`A’ishah bint Muhammad (d. 906/1500), who married the famous judge Muslih Ad-Din, taught traditions to many students and was appointed professor at the Salihiyah College in Damascus (Ibn Abi Tahir; see COPL, XII, no. 665ff.). Fatimah bint Yusuf of Aleppo (870–925/1465–1519) was known as one of the excellent scholars of her time (Ibn Abi Tahir, see COPL, XII, no.665ff.). Umm Al-Khayr granted an ijazah to a pilgrim at Makkah in the year 938/1531 (Goldziher II:407).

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The last woman traditionist of the first rank who is known to us was Fatimah Al-Fudayliyah, also known as Ash-Shaykhah Al-Fudayliyah. She was born before the end of the 12th Hijri century and soon excelled in the art of calligraphy and the various Islamic sciences. She had a special interest in Hadith, read a good deal on the subject, received the diplomas of a good many scholars, and acquired a reputation as an important traditionist in her own right. Towards the end of her life, she settled at Makkah, where she founded a rich public library. In the Holy City she was attended by many eminent traditionists, who attended her lectures and received certificates from her. Among them, one could mention in particular sheikh `Umar Al-Hanafi and sheikh Muhammad Sali. She died in 1247/1831 (Ibn Humaid. See COPL, XII, no. 758).

Throughout the history of feminine scholarship in Islam it is clear that the women involved did not confine their study to a personal interest in traditions, or to the private coaching of a few individuals, but took their seats as students as well as teachers in pubic educational institutions, alongside their brothers in faith. The colophons of many manuscripts show them both as students attending large general classes, and also as teachers delivering regular courses of lectures. For instance, the certificate on folios 238-40 of the Al-Mashikhat ma At-Tarikh of Ibn Al-Bukhari, shows that numerous women attended a regular course of 11 lectures that was delivered before a class consisting of more than 500 students in the `Umar Mosque at Damascus in the year 687/1288. Another certificate, on folio 40 of the same manuscript, shows that many female students, whose names are specified, attended another course of six lectures on the book, which was delivered by Ibn As-Sayrafi to a class of more than 200 students at Aleppo in the year 736/1336. And on folio 250, we discover that a famous woman traditionist, Umm `Abdullah, delivered a course of five lectures on the book to a mixed class of more than 50 students at Damascus in the year 837/1433 (COPL, V/ii, 54).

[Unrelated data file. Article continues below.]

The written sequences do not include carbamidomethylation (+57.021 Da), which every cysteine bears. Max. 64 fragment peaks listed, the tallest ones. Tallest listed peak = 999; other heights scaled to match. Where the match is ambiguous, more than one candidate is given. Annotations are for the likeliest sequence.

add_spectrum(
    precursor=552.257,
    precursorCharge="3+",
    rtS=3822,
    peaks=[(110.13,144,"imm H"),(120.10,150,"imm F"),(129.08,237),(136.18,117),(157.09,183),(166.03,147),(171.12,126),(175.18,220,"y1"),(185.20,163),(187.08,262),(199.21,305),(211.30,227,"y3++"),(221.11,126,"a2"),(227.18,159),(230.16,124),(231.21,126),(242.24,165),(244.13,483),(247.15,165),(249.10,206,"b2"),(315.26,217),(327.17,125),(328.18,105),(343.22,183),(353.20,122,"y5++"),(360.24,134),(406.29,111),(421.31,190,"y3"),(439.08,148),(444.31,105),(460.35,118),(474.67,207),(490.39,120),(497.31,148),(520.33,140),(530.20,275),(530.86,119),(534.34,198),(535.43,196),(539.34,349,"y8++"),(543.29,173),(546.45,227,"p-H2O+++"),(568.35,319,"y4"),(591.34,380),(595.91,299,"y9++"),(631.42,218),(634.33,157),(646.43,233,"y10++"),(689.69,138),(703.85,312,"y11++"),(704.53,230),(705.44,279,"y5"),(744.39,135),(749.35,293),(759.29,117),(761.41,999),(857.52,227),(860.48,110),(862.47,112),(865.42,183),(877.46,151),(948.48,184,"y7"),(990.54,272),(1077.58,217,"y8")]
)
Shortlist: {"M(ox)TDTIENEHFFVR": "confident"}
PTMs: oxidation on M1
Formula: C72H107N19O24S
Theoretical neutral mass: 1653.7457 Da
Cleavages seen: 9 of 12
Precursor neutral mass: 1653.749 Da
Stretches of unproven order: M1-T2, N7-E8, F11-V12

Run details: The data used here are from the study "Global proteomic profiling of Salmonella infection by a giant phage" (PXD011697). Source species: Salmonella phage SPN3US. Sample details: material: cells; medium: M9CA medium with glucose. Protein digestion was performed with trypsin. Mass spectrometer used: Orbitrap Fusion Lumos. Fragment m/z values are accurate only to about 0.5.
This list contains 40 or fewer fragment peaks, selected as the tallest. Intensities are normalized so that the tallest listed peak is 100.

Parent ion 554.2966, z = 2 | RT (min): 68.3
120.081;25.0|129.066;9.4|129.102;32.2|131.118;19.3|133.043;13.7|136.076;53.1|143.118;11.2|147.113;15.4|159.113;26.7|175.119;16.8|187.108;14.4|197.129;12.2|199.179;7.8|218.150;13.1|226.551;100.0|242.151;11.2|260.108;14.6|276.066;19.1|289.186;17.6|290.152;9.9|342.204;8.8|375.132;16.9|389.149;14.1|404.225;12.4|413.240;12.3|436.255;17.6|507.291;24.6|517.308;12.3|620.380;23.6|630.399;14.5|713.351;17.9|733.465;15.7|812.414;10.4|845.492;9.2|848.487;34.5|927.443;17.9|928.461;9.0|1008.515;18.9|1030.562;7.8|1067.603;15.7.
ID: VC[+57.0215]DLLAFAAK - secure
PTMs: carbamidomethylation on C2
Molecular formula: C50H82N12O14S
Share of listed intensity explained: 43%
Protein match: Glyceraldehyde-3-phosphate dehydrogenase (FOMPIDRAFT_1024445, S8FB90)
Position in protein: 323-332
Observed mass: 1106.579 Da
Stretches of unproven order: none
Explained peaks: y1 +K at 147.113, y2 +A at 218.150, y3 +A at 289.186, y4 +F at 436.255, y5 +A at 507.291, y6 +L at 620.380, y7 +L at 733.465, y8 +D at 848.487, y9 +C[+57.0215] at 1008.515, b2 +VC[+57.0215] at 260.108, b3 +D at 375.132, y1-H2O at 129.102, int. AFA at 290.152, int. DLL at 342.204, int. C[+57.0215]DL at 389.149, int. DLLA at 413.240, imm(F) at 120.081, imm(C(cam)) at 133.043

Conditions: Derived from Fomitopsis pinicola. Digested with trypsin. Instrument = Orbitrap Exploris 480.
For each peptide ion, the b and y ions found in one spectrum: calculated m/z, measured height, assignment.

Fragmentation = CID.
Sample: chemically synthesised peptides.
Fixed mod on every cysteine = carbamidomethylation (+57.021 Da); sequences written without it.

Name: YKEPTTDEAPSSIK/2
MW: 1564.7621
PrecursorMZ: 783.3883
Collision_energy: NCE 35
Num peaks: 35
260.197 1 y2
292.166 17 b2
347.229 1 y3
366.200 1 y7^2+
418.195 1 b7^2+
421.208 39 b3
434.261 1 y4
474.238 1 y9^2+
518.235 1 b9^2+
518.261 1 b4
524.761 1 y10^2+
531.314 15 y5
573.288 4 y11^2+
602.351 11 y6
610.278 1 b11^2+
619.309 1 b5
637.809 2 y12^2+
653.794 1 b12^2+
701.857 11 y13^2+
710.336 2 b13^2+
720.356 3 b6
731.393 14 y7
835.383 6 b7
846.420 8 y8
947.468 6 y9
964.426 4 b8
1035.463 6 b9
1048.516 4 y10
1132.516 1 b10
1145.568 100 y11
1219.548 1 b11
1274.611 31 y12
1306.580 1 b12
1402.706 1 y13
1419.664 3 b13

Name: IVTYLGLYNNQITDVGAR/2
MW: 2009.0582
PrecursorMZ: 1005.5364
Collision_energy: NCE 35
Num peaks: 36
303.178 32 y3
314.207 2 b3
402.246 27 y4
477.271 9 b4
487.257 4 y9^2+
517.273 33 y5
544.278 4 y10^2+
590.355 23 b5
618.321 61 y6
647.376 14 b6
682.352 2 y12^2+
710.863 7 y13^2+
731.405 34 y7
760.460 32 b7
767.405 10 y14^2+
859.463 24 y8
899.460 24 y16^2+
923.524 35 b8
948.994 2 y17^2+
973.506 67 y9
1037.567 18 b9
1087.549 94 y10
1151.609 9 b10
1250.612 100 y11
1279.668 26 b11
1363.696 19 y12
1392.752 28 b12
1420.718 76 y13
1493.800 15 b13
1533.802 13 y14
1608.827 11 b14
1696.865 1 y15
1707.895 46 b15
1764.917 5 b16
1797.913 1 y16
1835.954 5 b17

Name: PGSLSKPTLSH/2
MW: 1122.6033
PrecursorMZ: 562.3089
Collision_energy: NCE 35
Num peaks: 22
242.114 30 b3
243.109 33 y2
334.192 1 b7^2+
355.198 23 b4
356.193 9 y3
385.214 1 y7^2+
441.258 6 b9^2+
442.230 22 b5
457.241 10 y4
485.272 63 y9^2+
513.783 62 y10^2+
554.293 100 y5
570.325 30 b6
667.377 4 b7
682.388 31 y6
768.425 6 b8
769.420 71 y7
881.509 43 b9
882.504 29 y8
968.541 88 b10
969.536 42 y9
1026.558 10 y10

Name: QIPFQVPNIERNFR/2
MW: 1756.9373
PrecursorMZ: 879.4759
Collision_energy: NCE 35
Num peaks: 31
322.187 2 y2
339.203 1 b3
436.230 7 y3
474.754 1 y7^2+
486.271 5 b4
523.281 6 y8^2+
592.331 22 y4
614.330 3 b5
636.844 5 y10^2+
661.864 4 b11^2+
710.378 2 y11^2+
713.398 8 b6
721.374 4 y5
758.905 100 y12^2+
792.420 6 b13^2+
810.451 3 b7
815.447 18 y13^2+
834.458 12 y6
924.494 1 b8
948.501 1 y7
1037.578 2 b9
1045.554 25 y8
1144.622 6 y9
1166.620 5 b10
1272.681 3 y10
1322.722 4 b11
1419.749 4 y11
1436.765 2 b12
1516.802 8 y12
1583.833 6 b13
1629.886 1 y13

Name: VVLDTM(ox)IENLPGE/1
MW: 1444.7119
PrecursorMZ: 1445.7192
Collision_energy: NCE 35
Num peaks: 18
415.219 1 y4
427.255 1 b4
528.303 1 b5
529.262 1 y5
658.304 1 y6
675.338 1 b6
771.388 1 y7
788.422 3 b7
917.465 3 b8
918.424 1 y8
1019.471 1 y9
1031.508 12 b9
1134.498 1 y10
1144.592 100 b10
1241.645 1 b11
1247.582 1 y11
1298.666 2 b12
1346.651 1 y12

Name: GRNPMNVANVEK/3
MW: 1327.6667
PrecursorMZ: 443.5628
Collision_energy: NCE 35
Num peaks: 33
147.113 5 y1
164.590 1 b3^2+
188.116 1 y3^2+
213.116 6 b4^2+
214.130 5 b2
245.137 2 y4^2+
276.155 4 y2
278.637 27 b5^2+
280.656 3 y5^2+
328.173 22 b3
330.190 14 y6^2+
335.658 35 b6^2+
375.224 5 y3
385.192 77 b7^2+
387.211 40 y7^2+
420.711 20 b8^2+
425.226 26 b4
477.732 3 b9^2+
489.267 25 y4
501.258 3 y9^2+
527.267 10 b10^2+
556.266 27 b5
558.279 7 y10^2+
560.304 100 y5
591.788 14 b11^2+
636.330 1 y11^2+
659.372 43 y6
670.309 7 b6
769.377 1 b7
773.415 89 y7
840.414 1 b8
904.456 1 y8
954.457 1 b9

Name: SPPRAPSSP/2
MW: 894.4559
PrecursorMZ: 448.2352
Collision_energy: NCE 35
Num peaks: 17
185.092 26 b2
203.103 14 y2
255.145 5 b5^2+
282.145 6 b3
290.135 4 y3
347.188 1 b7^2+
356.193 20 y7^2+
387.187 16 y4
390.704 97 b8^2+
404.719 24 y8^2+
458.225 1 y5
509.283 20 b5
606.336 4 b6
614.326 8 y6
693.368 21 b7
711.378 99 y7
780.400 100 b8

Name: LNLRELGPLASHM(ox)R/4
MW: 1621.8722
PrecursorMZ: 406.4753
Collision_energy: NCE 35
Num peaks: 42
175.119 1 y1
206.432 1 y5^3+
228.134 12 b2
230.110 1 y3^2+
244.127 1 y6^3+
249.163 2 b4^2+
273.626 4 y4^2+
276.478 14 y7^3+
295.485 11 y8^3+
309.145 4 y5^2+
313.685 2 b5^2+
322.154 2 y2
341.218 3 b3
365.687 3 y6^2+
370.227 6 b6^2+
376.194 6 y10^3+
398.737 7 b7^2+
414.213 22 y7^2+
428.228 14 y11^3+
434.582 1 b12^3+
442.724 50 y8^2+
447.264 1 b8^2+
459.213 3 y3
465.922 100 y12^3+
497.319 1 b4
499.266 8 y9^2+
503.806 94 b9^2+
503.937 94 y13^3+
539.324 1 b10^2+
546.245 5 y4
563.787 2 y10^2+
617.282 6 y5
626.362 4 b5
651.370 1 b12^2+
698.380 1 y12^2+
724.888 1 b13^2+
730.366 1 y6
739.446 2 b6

Various notes on the manuscript of the Kitab Al-Kifayah of Al-Khatib Al-Baghdadi, and of a collection of various treatises on Hadith, show Ni`mah bint `Ali, Umm Ahmad Zaynab bint Al-Makki, and other women traditionists delivering lectures on these two books, sometimes independently, and sometimes jointly with male traditionists, in major colleges such as the `Aziziyah Madrasa and the Diy’aiyah Madrasa, to regular classes of students. Some of these lectures were attended by Ahmad, son of the famous general Salah Ad-Din (Saladin).

References
  • Al-`Aydarus. An-Nur As-Safir.
  • Goldziher. Muslim Studies.
  • Ibn Battuta. Rihlah.
  • Ibn Hajar Al-`Asqalani. Ad-Durar Al-Karimah fi A`yan al-Mi'ah Ath-Thaminah.
  • Ibn Al-`Imad. Shadharat Adh-Dhahab fi Akhbar man Dhahab.
  • Ibn Khallikan. Wafayat Al-A`yan.
  • Ibn Salim. Al-Imdad.
  • Ibn Humaid, Muhammad ibn `Abdullah. As-Suhub Al-Wabilah `Ala Dara’ih Al-Hanabilah.
  • As-Sakhawi. Ad-Daw’ Al-Lami` li Ahl Al-Qarn At-Tasi`.
  • Al-`Umari. Qitf Ath-Thamar.
  • Yaqut. Mu`jam Al-Buldan.
  • Yaqut. Mu'jam Al-Udaba’.
Excerpted with some modifications from: www.studyislam.com.
Related Links:
A Glimpse at Early Women Islamic Scholars
Women: The Spiritual Aspect
Position of Women in Islam: Economic Aspect
Position of Women in Islam — Social Aspect